Claire Trevett

Claire Trevett is the New Zealand Herald’s deputy political editor.

Most National Standards data published - but not all

Photo / Thinkstock
Photo / Thinkstock

A handful of schools are holding out on releasing National Standards to the Minister of Education as the first round of data is made public.

Education Minister Hekia Parata said about 188 schools had not yet provided the date required under National Standards.

While the majority of those were still putting the data together, she said about 25 were "having difficulty complying" - indicating the schools were withholding it in an apparent boycott.

Ms Parata said there were sanctions to try to force those schools to hand over their results, but dealing with those schools was an operation matter for the Ministry of Education.

"Here's the thing - schools are Crown entities, they are not secret societies. They are public institutions, funded by public money to do the public job of raising achievement. This information is therefore public information."

The results of more than 2000 schools were put on the Ministry's Education Counts websitetoday.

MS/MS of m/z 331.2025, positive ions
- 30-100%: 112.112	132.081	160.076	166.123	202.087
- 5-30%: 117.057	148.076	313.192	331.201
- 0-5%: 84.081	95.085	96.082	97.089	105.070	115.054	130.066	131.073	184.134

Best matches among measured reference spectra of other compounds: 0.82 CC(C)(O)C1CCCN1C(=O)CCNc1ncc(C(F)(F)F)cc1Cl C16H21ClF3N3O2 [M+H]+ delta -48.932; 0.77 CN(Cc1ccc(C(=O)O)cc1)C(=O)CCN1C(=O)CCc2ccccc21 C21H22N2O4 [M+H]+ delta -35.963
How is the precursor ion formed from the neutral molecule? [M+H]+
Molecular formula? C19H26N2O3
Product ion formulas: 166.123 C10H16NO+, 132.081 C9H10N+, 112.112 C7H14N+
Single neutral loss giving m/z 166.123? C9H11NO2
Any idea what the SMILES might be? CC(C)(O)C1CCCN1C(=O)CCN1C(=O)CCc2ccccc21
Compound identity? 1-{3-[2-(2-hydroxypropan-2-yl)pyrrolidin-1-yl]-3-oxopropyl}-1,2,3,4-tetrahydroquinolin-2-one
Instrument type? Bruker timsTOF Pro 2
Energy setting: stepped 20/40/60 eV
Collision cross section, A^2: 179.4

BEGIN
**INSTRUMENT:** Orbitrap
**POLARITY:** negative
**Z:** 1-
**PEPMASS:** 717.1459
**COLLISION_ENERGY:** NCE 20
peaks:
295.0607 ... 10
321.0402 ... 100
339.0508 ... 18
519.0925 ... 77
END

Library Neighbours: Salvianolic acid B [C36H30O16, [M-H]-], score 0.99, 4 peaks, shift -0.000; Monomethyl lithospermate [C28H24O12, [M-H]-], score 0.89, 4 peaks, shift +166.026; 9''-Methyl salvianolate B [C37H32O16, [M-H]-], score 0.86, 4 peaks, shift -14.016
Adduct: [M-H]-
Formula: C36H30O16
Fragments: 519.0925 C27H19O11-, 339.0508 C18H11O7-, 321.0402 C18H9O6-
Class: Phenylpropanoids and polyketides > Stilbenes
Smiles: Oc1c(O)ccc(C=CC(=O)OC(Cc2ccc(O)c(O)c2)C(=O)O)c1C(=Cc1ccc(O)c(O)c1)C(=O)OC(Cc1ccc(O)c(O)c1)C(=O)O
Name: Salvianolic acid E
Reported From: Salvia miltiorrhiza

Ms Parata said league tables were not realistic, because there was no national test as other countries' had.

She said while parents could not look at the results of a school, that should not take the place of visiting a school and talking to teachers to assess how good it was and whether their child was doing well.

She said the first round of data was simply a baseline by which to assess future progress by.

New Zealand Educational Institute president Ian Leckie said the Government had to backtrack on increasing class sizes and was struggling with its plans to close and merge some schools in Christchurch.

"It has failed on class sizes, it is failing in Christchurch and now it has failed to bring any intelligent debate to lifting student achievement.

"It is a vote-catching attempt to ramp up support after a series of failures.''

Mr Leckie said the national standards data showed there was a correlation between low decile schools and student achievement.

He says the only good to come out of the publication of the data was to show the education sector was right in its opposition to unreliable and unmoderated data being released.

Labour's education spokeswoman Nanaia Mahuta also criticised the release of the data.

"Releasing data that even the Prime Minister has described as 'ropey' and inconsistent, and that shows an 'average' only across a narrow range of subjects, is hardly best practice. It doesn't help inform parents on how well their children are performing. Teachers do that,'' she said.

- NZ Herald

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